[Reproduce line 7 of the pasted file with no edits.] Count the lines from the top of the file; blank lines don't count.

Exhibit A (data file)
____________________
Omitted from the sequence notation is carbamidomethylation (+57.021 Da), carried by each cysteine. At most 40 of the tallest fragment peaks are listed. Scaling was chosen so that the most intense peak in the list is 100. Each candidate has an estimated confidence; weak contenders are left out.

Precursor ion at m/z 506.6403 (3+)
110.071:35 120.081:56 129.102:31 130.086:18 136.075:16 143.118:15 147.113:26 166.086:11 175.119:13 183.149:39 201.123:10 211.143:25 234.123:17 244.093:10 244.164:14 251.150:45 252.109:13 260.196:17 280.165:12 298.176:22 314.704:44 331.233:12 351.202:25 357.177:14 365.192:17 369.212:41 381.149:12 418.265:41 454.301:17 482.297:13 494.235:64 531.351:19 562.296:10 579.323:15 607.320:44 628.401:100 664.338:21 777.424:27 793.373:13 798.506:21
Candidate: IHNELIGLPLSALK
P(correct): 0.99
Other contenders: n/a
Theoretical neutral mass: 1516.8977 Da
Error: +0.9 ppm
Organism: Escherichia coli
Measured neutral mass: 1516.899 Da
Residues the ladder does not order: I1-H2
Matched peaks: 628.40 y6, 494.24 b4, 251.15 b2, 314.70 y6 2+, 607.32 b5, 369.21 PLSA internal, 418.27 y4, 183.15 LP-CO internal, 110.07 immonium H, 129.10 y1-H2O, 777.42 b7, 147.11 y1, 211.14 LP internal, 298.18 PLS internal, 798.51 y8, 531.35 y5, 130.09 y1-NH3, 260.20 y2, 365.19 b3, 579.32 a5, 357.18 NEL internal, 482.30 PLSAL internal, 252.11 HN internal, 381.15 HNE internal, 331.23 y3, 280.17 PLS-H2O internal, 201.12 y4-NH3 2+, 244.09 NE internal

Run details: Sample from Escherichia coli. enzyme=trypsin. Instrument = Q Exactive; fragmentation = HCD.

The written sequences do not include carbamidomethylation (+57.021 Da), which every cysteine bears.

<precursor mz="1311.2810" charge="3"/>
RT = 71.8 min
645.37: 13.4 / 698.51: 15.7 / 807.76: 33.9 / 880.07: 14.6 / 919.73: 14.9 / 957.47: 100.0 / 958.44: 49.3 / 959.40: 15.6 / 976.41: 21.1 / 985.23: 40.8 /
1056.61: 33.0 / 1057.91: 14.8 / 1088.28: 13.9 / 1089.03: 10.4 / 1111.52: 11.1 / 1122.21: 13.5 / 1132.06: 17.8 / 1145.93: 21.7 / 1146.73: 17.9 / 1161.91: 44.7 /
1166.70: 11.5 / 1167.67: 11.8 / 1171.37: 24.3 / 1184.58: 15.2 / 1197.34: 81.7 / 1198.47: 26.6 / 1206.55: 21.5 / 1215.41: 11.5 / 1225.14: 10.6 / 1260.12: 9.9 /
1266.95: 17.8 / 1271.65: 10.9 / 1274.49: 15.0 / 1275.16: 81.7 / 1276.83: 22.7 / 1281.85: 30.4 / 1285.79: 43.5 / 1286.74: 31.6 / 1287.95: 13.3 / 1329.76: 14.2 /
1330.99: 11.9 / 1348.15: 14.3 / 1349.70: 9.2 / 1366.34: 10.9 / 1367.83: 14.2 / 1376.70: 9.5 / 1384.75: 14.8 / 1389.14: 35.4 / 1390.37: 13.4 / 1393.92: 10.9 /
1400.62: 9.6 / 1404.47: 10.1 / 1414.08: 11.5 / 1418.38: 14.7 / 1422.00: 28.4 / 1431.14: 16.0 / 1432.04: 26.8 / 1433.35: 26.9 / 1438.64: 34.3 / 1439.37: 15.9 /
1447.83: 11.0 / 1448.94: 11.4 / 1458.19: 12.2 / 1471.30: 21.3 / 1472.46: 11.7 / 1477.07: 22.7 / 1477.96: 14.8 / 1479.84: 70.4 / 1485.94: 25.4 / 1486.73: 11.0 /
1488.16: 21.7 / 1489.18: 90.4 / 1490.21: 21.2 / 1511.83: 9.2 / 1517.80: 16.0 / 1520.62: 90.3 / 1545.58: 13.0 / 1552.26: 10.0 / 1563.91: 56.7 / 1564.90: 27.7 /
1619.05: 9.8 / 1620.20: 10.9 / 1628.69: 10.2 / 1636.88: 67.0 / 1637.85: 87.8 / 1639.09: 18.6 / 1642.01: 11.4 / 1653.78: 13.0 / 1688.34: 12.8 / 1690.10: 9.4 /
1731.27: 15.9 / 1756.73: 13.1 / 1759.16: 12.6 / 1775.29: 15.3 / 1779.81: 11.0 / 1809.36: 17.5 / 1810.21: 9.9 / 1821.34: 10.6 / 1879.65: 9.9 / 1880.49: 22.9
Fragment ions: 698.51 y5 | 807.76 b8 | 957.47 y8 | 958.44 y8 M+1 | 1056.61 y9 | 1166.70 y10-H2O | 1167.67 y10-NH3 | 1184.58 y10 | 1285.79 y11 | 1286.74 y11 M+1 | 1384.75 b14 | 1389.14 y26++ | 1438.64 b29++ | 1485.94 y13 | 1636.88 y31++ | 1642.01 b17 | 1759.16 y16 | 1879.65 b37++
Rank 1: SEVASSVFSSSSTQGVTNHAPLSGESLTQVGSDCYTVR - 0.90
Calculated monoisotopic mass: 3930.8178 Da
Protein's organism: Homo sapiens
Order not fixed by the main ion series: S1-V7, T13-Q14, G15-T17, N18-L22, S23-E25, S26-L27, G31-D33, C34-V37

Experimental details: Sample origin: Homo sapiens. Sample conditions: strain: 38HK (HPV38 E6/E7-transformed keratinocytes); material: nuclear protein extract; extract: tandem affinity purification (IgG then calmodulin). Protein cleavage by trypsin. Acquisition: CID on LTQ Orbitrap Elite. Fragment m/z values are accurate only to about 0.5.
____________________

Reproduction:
Theoretical neutral mass: 1516.8977 Da